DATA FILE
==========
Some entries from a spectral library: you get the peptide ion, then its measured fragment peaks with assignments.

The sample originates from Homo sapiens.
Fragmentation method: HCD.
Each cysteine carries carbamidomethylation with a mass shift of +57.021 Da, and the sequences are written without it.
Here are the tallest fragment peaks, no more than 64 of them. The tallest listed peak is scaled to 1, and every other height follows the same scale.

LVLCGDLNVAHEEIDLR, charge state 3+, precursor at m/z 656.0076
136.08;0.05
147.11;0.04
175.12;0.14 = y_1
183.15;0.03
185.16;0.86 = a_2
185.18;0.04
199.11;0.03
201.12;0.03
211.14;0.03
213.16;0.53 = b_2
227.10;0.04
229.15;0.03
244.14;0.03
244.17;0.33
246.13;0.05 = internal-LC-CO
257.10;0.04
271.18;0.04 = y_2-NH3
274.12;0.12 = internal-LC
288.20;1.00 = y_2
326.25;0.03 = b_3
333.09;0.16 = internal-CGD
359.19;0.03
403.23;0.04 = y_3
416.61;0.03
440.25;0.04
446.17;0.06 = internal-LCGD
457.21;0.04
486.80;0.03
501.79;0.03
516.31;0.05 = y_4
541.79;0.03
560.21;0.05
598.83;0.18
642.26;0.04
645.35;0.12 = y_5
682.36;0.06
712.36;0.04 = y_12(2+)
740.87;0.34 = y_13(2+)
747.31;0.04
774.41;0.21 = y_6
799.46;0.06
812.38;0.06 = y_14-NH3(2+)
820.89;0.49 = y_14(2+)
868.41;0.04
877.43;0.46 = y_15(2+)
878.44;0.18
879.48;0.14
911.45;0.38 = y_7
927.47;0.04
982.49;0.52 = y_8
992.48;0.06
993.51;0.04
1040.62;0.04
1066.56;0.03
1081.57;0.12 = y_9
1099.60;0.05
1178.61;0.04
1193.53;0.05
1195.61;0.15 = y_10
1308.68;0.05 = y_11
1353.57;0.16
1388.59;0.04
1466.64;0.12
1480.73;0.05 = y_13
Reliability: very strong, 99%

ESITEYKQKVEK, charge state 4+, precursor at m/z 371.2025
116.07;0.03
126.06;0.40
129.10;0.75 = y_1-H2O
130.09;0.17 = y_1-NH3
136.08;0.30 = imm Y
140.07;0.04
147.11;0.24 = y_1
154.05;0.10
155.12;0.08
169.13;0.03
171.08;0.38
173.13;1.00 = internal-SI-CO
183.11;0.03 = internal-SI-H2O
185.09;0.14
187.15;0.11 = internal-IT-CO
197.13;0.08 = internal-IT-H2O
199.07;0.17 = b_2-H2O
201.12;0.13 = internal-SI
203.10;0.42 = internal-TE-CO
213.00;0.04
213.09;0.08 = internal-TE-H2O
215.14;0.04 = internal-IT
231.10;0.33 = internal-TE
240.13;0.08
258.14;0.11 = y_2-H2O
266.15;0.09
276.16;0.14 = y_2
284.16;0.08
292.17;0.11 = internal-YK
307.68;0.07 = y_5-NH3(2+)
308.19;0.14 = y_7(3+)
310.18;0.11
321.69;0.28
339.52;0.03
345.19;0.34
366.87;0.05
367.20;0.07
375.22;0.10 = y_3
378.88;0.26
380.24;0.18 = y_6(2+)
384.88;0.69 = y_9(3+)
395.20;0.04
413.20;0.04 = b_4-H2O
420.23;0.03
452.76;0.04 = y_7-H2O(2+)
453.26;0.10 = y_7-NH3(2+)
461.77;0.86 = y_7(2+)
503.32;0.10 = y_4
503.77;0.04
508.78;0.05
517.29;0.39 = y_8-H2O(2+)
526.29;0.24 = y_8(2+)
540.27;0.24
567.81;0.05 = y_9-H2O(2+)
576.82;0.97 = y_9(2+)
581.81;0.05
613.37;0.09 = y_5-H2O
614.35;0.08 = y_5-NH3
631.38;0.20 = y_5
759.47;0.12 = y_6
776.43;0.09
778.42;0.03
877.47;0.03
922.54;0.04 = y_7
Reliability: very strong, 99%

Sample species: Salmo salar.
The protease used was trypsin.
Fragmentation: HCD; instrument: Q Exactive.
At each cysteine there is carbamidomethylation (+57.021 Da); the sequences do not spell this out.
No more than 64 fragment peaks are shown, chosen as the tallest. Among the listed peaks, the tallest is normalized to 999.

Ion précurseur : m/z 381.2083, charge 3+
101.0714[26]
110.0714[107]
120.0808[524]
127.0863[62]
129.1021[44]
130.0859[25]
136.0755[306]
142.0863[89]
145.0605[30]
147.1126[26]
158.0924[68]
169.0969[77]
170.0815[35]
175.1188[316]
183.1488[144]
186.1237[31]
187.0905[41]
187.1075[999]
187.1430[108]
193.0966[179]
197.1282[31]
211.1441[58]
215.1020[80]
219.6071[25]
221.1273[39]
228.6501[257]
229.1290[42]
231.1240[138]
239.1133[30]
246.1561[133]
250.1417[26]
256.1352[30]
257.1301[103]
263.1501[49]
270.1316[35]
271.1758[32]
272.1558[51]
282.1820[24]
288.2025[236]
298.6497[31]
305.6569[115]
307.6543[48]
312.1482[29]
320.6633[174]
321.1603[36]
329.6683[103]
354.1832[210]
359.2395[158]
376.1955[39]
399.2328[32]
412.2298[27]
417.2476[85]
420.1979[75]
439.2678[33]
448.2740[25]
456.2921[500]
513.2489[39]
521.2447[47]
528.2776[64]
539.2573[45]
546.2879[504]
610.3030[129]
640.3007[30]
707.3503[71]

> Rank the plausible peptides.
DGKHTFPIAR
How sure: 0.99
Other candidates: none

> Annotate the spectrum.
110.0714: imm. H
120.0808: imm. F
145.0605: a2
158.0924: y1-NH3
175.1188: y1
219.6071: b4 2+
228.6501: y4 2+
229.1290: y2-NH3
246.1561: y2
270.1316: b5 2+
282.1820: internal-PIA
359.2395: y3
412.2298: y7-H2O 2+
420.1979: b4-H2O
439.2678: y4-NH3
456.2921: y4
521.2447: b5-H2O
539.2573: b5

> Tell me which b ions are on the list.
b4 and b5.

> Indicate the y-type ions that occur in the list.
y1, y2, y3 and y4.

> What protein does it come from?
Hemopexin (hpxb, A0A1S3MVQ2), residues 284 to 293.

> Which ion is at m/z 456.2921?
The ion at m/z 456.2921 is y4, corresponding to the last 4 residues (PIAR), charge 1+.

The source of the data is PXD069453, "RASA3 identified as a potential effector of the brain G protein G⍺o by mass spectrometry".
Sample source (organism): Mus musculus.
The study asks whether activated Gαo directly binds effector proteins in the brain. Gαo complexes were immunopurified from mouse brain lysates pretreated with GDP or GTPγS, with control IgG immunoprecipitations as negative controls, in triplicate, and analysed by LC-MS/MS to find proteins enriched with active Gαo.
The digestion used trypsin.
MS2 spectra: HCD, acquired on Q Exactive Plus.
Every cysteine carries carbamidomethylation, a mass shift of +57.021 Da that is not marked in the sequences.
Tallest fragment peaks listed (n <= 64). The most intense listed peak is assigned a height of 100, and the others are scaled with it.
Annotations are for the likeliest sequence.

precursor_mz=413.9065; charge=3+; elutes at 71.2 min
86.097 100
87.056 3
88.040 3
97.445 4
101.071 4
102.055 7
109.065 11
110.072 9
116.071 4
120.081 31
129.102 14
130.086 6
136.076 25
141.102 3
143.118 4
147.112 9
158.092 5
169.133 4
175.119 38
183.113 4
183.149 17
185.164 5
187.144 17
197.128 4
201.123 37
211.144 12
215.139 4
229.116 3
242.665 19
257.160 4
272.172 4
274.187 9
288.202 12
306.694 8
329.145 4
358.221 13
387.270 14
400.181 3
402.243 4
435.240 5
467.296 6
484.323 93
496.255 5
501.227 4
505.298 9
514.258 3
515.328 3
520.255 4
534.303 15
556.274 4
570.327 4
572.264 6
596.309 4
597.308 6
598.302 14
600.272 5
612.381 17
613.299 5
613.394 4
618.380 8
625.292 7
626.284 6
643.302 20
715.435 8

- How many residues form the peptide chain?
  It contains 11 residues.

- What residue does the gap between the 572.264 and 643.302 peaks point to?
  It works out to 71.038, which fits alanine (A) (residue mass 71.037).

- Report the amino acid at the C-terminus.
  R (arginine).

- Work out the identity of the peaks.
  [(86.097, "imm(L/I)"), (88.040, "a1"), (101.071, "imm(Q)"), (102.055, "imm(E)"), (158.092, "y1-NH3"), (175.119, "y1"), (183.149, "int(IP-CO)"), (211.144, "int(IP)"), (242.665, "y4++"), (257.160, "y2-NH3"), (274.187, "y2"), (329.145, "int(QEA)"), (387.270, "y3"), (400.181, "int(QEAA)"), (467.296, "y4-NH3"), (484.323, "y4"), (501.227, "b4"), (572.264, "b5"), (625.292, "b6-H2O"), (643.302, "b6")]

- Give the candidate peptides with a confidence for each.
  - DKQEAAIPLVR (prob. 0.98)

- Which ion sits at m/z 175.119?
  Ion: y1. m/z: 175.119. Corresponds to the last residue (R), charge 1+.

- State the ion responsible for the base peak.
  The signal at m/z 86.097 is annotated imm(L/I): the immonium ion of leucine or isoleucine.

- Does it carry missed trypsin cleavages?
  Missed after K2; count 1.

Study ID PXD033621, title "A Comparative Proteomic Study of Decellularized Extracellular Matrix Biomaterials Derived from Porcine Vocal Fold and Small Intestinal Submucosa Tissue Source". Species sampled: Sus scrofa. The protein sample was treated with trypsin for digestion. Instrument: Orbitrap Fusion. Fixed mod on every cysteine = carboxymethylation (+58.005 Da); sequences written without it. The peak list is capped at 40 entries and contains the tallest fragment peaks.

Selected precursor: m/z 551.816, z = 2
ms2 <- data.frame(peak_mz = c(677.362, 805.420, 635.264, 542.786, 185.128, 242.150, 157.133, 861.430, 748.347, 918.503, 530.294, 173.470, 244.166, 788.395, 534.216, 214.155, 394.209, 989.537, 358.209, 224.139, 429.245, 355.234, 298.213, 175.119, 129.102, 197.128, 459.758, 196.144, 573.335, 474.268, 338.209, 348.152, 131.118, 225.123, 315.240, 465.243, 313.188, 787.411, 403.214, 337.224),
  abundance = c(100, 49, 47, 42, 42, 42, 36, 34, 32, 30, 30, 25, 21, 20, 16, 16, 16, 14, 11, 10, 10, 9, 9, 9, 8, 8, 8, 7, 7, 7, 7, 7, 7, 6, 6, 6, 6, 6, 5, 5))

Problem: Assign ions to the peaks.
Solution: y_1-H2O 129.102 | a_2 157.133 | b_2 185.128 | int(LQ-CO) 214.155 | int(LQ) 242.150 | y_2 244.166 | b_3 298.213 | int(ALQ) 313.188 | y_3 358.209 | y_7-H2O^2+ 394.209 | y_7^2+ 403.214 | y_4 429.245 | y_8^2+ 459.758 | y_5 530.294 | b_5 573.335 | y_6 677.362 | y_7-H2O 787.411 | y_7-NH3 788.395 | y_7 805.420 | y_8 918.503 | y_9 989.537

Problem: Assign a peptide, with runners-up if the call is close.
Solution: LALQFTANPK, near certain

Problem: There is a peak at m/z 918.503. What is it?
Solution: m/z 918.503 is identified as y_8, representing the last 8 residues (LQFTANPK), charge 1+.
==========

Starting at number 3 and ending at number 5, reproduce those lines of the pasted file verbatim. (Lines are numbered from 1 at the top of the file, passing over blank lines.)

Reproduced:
Fragmentation method: HCD.
Each cysteine carries carbamidomethylation with a mass shift of +57.021 Da, and the sequences are written without it.
Here are the tallest fragment peaks, no more than 64 of them. The tallest listed peak is scaled to 1, and every other height follows the same scale.